5 Common Chord Progressions

So is the 3rd one and all of them are in the Key at C. To change Key write out the chords in another Key and match up the numbers.
For example the key of G G am bm C D em F#dim Number them 1-7 and match the numbers to the numbers above the chord progressions.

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I’m pretty certain Save Tonight, by Eagle Eye Cherry uses the second chord progression.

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What’s the benefit of numbering the chords according to alphabetical order: 1(C) - 2 (Dm) - 3 (Em) - 4 (F) - 5 (G) - 6 (Am)? Just for easy reference?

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The numbering refers to the degree of the scale where the root note of the (diatonic) chord is, i.e. in C major Dm is the “2” chord because D is the 2nd degree of the C major scale. And scales are a group of notes in ascending/descending order, so the notes are automatically in alphabetical order as well.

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@talank When you number Chords you use roman numerals to differentiate Major and minor chords. This way you can transpose to any key and keep the same chord progression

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Help needed !!
Hi, there something I can’t wrap my head around.
Why are the chords II, III, VI & VII always minor and not major ?
Thanks a lot in advance

Hello @Adri83210 and welcome to the community.

There is a strict and never changing order to patterns and sequences in music.
The major scale formula.
Chords in a key.
Chord construction.
All of these mysteries and more can be understood with just a little musical understanding.
Can I suggest you try the first few modules (free) of Justin’s Theory course here: https://www.justinguitar.com/store/practical-music-theory
Cheers :smiley:
| Richard | JustinGuitar Approved Teacher, Official Guide & Moderator

By the way, VII is diminished, not minor.

I created a practice item for myself using these 5 chord progressions, and it did wonders for my ability to make the chord changes. I suggest it for people who just don’t get inspired by learning many of the simple beginner songs using open chords.

Practice each of these chord progressions in the key of C, and each of these chord progressions in the key of G, and the 12-bar blues progression in A. This will provide you with lots of practice on all the most-used chord changes using the open chords (plus your favorite version(s) of F).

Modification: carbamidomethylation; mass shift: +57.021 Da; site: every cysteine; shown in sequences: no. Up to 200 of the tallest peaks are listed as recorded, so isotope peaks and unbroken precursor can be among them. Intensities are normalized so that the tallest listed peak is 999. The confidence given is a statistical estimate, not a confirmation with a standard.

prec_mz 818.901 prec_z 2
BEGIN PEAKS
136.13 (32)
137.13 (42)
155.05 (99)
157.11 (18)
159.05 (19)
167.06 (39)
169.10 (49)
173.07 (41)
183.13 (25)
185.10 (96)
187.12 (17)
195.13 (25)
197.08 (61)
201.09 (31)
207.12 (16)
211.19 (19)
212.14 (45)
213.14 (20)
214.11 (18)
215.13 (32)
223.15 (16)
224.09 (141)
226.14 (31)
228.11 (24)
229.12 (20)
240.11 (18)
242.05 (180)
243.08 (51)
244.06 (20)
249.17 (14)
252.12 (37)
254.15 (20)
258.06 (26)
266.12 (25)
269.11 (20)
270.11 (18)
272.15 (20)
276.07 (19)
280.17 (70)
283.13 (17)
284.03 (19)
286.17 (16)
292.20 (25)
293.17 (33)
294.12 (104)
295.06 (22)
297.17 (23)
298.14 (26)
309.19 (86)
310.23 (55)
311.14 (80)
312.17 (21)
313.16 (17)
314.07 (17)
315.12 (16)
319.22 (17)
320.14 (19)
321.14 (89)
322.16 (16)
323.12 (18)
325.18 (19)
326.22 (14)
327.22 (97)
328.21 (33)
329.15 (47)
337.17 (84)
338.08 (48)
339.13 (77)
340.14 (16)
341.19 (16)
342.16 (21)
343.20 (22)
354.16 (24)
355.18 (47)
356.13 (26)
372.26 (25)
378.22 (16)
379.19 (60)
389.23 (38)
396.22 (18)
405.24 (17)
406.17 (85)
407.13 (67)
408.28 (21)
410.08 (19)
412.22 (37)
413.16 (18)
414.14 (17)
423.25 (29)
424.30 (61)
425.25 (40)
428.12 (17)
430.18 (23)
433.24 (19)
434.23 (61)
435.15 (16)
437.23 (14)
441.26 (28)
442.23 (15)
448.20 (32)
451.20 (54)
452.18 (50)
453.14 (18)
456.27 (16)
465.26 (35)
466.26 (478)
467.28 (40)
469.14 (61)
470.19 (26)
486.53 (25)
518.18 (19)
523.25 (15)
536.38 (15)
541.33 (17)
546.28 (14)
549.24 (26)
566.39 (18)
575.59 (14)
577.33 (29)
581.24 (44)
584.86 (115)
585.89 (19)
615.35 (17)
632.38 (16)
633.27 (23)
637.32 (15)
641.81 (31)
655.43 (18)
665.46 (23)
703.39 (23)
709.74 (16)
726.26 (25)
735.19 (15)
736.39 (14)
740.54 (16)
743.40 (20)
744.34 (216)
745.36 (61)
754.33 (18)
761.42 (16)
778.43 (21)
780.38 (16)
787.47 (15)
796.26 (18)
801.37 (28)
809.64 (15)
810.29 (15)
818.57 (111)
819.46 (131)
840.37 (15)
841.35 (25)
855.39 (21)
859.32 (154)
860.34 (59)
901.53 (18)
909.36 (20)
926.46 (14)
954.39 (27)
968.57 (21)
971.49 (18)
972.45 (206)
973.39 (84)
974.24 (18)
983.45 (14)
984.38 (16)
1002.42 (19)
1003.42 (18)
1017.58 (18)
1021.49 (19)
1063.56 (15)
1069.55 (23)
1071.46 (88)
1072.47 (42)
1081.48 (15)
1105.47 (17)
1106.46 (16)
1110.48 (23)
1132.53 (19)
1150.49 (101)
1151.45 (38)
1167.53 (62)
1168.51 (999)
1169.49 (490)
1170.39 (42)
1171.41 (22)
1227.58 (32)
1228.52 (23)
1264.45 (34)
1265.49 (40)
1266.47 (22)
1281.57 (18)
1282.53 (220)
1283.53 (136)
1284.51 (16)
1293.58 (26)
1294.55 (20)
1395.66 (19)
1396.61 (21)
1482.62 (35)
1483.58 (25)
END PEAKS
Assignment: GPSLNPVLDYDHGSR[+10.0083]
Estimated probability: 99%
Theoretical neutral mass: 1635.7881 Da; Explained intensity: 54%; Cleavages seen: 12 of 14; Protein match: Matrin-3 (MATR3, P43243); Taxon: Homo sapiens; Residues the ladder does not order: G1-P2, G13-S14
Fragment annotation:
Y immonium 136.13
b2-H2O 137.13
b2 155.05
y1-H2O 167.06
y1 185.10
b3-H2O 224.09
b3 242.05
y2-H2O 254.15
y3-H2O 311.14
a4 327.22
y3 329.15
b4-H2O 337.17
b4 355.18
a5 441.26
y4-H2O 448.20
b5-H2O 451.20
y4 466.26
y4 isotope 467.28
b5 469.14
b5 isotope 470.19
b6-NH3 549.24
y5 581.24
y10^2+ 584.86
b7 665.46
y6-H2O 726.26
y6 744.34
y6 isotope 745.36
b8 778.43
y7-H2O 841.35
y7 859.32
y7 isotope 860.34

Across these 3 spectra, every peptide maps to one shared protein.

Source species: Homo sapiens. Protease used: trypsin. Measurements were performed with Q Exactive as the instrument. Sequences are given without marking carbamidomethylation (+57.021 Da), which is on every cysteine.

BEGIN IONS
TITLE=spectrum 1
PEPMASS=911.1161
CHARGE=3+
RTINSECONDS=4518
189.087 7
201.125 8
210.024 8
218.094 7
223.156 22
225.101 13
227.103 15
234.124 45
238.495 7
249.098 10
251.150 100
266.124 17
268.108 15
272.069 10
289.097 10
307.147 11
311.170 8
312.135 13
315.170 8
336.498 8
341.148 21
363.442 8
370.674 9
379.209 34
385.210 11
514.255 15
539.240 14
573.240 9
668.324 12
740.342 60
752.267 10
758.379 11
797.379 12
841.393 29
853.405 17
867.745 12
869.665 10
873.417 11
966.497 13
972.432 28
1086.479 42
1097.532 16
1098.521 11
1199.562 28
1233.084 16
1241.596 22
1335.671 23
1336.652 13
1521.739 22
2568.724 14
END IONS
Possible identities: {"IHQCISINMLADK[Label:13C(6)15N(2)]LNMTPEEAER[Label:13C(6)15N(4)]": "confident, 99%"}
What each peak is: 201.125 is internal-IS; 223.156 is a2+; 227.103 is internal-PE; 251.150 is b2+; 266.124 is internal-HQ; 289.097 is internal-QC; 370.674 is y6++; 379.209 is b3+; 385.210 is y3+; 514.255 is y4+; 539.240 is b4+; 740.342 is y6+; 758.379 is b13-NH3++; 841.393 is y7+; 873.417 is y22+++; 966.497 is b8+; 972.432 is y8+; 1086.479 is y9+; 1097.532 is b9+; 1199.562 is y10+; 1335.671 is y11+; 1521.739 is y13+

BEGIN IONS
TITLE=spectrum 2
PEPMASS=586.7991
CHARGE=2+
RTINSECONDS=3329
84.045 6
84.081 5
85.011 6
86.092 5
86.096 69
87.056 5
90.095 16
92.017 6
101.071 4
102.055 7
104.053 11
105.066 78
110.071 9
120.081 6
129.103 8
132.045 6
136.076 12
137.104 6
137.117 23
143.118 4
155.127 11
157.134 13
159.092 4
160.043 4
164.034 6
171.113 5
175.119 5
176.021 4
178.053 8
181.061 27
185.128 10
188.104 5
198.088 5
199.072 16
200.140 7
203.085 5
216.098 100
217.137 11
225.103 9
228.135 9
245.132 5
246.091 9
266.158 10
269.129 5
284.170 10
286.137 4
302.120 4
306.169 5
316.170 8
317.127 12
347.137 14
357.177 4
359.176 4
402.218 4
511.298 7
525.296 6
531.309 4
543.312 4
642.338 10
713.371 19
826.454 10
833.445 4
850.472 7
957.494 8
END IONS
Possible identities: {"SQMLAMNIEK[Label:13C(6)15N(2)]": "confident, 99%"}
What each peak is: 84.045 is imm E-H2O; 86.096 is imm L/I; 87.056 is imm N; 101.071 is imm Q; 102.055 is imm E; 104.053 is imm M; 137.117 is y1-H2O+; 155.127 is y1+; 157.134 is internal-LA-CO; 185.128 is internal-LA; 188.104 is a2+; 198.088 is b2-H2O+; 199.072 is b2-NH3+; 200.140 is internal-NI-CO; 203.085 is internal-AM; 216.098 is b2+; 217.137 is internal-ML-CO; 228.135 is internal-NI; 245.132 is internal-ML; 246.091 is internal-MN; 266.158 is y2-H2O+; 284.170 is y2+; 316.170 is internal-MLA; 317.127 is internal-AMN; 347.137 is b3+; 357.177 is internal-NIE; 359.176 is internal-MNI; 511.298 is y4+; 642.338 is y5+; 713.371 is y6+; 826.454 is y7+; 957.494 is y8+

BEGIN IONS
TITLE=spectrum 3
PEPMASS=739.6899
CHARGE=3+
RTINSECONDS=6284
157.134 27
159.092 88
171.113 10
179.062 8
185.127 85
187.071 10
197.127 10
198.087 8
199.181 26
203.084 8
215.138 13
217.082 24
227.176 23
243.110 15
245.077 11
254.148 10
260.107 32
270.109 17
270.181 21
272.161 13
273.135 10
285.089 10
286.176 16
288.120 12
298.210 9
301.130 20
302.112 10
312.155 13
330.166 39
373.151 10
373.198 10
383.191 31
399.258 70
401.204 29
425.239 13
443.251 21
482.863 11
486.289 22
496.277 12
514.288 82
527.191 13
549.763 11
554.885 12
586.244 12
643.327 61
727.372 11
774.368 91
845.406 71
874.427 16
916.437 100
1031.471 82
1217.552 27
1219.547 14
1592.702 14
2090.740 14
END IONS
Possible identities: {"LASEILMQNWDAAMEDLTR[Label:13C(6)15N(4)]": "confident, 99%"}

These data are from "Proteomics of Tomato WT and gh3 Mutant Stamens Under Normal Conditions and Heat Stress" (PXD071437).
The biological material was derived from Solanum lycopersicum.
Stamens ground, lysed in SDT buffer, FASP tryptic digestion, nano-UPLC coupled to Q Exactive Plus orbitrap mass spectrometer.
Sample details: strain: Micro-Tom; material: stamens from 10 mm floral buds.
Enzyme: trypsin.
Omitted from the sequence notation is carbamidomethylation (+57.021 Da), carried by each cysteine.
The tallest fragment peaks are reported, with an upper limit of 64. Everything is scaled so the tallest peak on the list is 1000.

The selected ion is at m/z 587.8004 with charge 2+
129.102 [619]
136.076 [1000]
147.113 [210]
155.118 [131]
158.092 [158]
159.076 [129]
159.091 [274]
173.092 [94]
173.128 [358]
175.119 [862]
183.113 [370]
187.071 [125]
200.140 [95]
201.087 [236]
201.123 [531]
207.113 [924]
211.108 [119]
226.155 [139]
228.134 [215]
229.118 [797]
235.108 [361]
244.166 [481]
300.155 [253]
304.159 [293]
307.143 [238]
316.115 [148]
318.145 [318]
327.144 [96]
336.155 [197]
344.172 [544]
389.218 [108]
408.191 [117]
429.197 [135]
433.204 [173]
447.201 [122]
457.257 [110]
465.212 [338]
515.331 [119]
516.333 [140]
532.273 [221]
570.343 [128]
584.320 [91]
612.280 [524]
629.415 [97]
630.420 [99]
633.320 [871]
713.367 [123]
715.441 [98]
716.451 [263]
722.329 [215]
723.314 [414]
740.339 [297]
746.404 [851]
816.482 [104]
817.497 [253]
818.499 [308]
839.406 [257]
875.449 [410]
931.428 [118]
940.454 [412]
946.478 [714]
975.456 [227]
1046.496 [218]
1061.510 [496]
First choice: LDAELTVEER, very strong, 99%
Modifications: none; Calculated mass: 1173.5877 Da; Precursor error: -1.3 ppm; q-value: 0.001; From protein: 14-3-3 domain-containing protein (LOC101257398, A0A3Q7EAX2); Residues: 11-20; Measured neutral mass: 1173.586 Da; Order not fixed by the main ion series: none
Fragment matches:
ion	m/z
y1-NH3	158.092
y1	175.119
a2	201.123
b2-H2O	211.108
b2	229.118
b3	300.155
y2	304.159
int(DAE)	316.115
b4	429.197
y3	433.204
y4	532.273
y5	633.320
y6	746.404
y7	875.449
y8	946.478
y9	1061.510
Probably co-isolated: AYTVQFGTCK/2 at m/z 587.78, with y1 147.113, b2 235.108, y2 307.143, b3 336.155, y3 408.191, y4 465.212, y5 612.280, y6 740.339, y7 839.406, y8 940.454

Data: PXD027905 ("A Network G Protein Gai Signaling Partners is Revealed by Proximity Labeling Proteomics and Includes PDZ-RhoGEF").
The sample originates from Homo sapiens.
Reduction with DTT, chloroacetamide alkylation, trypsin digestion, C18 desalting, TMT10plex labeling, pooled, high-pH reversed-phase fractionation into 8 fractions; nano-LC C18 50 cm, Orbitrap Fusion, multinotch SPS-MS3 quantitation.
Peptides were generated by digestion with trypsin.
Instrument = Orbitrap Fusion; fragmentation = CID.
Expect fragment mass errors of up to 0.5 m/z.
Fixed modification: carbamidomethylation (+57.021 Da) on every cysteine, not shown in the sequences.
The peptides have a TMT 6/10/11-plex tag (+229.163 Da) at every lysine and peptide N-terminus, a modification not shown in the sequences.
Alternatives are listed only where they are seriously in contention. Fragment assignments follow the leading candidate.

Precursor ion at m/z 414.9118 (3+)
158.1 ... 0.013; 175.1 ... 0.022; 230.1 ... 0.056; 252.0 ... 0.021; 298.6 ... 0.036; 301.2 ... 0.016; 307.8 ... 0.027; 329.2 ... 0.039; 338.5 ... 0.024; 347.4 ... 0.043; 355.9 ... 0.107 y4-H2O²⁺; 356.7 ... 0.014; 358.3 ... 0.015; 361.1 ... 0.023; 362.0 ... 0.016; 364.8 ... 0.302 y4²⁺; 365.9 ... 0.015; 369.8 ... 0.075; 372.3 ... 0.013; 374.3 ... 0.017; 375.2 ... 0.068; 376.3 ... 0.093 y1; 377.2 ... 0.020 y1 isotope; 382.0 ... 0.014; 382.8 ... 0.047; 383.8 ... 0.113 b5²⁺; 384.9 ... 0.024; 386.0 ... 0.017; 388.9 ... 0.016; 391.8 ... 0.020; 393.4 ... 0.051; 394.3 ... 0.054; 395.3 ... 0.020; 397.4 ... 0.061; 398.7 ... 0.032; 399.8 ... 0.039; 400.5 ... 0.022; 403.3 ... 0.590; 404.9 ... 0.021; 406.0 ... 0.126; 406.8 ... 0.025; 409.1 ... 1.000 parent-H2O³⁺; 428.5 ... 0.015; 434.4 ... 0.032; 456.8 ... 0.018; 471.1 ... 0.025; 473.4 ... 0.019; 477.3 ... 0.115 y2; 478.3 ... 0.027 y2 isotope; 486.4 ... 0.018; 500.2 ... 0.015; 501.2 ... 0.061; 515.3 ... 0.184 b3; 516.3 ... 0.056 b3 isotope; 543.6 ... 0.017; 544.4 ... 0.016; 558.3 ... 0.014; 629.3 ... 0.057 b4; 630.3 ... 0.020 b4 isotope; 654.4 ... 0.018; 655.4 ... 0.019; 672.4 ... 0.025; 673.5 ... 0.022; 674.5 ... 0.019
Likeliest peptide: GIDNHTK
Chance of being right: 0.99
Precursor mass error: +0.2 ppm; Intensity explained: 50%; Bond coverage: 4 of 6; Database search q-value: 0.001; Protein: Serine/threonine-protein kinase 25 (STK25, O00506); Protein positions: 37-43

I added this as a 5 minute exercise to my daily practice instead of learning simple songs. I started REALLY slow, getting one progression “under my fingers” at 60 bpm before moving to the next one. Once I had all the progressions decent at 60 bpm, I slowly built up the speed until I was able to play all of the progressions (1 bar for each chord) at 80 bpm on the metronome.

Now that I can easily do all these changes, I still use this exercise every time I want to learn a new strumming pattern. I start really slow, and, by the time I’m back up to 80 bpm, I am comfortable strumming the pattern while performing all the chord changes.

If you don’t know how to figure out the chords for the key of G, this is a great time to add the beginning of the Practical Music Theory course to your practice schedule. Or, review Justin’s lesson on “Chords in a key”.

I credit this exercise with getting me from “frustrated beginner” to “believing I can actually do this”. It not only gave me the practice I needed for chord changes, it helped build up my finger strength and dexterity, helped me learn how to use minimum finger pressure when fretting, improved my left hand - right hand coordination, and gave me a good starting point for improvising my own chord progressions when I practice improvisation.




I too have done that for the key of C which is helping with my F barre changes.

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It’s also good for the C to weak finger G changes.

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I heard jewel. Who will save your soul.

Good advice. Starting out too fast is a bad idea

I also hear let it be by the. Beatles.

When we’re doing one minute changes is there a number we would be expecting to hit to allow us playing songs that have these chord progressions? Back in Grade 1 we were aiming for a minimum of 30 changes per minute but I can’t find a revised target for Grade 2.